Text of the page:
This entry is part 4 of 4 in the series Lexicon

A counter-intuitive feature of wind power is that it is usable regardless of the direction the wind is blowing, so long as it is sufficiently steady and you have the right technology. A windmill that can pivot, or a sailboat, can make use of any kind of steady wind. A sailboat can sail in any direction relative to the wind, though it may have to to tack or jibe to do so. But if there’s no wind, the sails are useless. You have to row or burn fuel.

The metaphor of a steady wind is more expressive than that of a rising tide. A rising tide floats all boats, but all go in only one direction: up. By contrast, a steady wind eases all journeys, regardless of direction. Imagine a cluster of sailboats huddled together in a windless doldrums. Once a wind starts blowing, all can start moving. And if they’re all headed to different places, they will start moving apart. The little boat cluster will experience expansion.

Imagine a steady wind blowing across an infinite two-dimensional ocean, a worldwind. The little boat universe on it will experience expansion.

There are two reasons it is counterintuitive to think of expansion rather than directional drift as the effect of a steady wind on a set of objects.

The first is the naive expectation that if the wind is blowing from the north, everything should be blown southwards. This is only true for passive objects (or more subtly, bounded-rational objects) being blown about by the wind.

The second is that humans often want to go in the same direction (though this need not be in the direction of the wind, so the metaphor is still more expressive than that of a rising tide). This may be for a variety of reasons: something valuable to all lies in a single direction (think tea clippers driven by market competition racing towards China); there is unimaginative imitation going on; there is coercion driving people in a certain direction labeled Progress by somebody powerful. Whatever the reason, when a steady wind is blowing, we intuitively expect everything and everyone to go in a single direction — downwind.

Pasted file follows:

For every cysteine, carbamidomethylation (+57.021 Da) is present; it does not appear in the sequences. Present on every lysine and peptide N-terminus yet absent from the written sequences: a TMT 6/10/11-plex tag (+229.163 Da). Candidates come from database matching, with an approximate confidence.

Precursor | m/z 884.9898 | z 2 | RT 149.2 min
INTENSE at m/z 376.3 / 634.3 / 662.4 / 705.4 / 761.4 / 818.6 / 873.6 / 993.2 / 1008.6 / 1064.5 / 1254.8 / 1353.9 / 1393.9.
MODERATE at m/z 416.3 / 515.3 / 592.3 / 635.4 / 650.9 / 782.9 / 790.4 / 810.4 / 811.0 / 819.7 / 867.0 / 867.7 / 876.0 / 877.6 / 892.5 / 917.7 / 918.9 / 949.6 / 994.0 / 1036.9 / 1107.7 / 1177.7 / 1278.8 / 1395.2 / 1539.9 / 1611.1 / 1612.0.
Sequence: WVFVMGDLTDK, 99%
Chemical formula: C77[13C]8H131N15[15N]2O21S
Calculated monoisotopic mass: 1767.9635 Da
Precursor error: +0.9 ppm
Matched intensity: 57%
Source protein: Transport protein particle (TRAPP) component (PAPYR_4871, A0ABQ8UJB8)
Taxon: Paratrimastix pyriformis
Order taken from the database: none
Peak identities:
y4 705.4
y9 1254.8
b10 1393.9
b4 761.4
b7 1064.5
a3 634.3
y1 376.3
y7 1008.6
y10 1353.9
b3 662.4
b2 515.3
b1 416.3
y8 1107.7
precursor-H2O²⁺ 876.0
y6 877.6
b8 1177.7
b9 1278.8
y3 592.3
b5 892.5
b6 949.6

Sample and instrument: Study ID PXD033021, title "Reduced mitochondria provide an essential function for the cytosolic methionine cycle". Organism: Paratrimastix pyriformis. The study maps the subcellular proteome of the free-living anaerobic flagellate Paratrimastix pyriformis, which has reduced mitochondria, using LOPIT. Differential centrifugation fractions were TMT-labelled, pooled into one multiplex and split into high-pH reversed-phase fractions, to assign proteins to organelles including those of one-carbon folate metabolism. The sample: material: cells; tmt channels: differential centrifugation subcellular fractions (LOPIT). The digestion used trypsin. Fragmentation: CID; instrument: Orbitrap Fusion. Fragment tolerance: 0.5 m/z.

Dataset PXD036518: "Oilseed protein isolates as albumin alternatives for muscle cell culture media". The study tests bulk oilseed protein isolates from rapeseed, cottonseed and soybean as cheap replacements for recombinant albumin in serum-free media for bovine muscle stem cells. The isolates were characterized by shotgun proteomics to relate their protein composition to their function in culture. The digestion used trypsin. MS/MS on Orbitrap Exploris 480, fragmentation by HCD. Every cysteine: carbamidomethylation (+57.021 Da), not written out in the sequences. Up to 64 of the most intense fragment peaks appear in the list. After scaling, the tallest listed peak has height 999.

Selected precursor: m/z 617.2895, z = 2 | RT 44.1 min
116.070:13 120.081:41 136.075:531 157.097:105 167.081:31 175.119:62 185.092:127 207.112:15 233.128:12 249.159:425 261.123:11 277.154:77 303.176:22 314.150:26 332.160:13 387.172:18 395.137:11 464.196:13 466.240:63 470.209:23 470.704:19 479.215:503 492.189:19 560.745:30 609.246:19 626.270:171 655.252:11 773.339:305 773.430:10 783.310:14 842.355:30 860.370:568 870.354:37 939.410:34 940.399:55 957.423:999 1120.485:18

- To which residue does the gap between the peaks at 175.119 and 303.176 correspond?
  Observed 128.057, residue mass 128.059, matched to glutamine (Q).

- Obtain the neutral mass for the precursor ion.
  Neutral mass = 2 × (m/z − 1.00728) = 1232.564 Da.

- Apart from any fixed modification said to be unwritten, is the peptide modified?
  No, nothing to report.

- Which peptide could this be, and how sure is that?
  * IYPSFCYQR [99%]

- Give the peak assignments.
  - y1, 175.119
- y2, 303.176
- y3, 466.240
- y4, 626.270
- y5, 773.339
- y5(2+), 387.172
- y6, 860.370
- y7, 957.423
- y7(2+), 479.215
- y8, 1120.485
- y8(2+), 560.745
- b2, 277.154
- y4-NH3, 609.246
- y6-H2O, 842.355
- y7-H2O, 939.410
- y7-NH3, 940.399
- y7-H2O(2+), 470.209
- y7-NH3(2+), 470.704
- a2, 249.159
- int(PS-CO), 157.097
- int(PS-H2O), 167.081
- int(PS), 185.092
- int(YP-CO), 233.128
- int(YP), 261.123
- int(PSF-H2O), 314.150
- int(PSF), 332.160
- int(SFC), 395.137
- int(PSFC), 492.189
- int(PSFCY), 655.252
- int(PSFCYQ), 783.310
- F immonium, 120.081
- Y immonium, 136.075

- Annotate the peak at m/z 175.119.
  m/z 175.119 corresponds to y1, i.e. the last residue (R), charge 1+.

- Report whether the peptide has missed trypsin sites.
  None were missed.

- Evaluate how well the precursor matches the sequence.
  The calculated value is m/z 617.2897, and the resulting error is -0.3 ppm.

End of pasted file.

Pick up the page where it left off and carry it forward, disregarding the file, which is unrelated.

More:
But where there is widespread abundance of some sort, and reasons to go in many directions, even modest imagination is sufficient to overcome uninspired competition, imitation, and even fear of dictators demanding Progress.

So when the wind blows, people scatter to the winds.


We can summarize this as follows: A steady wind yoked to a technology of self-determination in a target-rich environment drives divergence. Which I am beginning to suspect is the same thing as progress, unironic lower-case edition. Or at least an interesting measure of it.

All three elements are necessary. Without winds you get no movement. Without the right technology, you cannot scatter, only get driven downwind. And finally, there have to be reasons to go in many different directions that don’t require genius to spot, only talent (cf: “talent hits the target others can’t hit; genius hits the target others can’t see.”)

Is the direction of the wind significant at all?

Yes, it affects the efficiency with which you can go after different goals. But the specific relationship to goals depends on the technology of harnessing. A windmill that can pivot with the wind generates electricity, which can be used for any application equally well. But a sailboat will sail much faster on a beam reach (orthogonal to the wind) than upwind or downwind (look up points of sail). More to the point, it will be much easier to sail in some directions than others, in terms of the cognitive burden involved. Sailing directly upwind overall requires frequent and efficient tacking across the wind. Sailing roughly orthogonal to the wind (beam reach) requires much less attention and active control. You can kick back and enjoy an easy, fast ride. This is where bounded rationality becomes significant: if you’re not smart enough to tack, you cannot sail against the wind.